Este trabalho aborda a narração de Deus como fonte de sentido para vida no contexto das tradições religiosas que se fundam na leitura e apropriação de textos tidos como sagrados. A partir da hipótese de que a fé monoteísta é fundamentalmente uma “fé textual”, o presente trabalho toma por referencial teórico o pensamento do filósofo francês Paul Ricoeur. O objetivo a que me proponho é apresentar de forma sintética traços de sua hermenêutica bíblica a partir da articulação entre interpretação, (...) tradição e tradução. O percurso deste ensaio conduz inicialmente à teoria do texto de Ricoeur, em seguida aborda sua fenomenologia hermenêutica da consciência religiosa da falta, para enfim buscar a articulação entre tradição e tradução em uma leitura filosófica da bíblia. A articulação entre as hermenêuticas bíblica e filosófica aponta para a possibilidade do desenvolvimento de uma filosofia da religião que tem por propósito pensar mais e de maneira diferente a contribuição da leitura dos textos religiosos para a busca de sentido da existência humana. Para tanto, se faz necessário o respeito pela pluralidade de crenças e práticas no interior e fora das diversas tradições religiosas. Palavras-chave: Hermenêutica. Texto. Tradição. Tradução.This paper approaches the narration of God as a source of meaning to life in the context of religious traditions that are based on reading and appropriation of texts considered sacred. From the hypothesis that the monotheistic faith is fundamentally a "textual faith", this paper takes as a theoretical framework the thought of the French philosopher Paul Ricoeur. I intend to present in a synthetic trace his biblical hermeneutics from the relationship between interpretation, translation and tradition. This paper initially gets to the theory of Ricoeur’s texts, and then approaches his hermeneutic phenomenology of the religious consciousness of fault; finally it searches for the relationship between tradition and translation in a philosophical reading of the Bible. The articulation between the biblical and philosophical hermeneutics points to the possibility of developing a philosophy of religion that wants to think in a different way the contribution of reading religious texts in the search for meaning of human existence. Therefore, it is necessary to respect the diversity of beliefs and practices inside and outside of the various religious traditions. Keywords: Hermeneutics. Text. Tradition. Translation. (shrink)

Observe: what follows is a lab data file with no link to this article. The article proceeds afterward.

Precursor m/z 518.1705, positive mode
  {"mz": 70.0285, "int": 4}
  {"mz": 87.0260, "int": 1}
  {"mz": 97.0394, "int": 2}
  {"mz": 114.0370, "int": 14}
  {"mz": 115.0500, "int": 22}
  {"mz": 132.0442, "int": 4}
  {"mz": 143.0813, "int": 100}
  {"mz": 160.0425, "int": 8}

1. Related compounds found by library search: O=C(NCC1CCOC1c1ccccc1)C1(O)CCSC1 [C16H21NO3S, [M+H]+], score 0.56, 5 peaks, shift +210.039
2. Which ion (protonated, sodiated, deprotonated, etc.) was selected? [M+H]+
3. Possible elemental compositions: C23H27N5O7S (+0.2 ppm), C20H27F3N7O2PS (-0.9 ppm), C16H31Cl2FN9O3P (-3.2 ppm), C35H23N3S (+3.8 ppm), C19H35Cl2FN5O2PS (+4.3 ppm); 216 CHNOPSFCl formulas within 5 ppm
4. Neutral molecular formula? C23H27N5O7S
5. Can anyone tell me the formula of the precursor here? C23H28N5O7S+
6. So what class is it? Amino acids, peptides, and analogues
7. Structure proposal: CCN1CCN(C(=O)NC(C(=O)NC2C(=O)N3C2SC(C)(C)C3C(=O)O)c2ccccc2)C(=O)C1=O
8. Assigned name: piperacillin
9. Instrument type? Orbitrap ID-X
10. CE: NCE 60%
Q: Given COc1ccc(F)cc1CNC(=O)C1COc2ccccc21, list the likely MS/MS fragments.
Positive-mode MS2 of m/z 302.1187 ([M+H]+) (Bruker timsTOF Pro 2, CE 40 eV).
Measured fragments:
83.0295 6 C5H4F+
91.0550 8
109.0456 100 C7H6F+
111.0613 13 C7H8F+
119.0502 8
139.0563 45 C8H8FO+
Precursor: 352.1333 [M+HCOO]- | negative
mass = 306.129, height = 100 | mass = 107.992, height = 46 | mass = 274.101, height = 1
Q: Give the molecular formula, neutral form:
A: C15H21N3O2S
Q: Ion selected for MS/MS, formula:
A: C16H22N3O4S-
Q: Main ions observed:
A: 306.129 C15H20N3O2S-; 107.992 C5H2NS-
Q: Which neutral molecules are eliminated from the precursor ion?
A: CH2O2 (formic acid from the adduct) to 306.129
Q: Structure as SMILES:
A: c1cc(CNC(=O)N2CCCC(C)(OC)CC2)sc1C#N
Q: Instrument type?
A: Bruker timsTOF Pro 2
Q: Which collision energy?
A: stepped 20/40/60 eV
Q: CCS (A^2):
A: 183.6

As published, the authorship for this article is incorrect. Coauthor Hilda Helena Soares Bentes was omitted due to an editorial error. The correct citation is: Bentes, Hilda and Salles, Sergio. Paul Ricoeur e o humanismo jurídico moderno: O reconhecimento do sujeito de direito. Études Ricoeuriennes / Ricoeur Studies vol. 2, no. 2 : 106–117. The online version reflects these changes.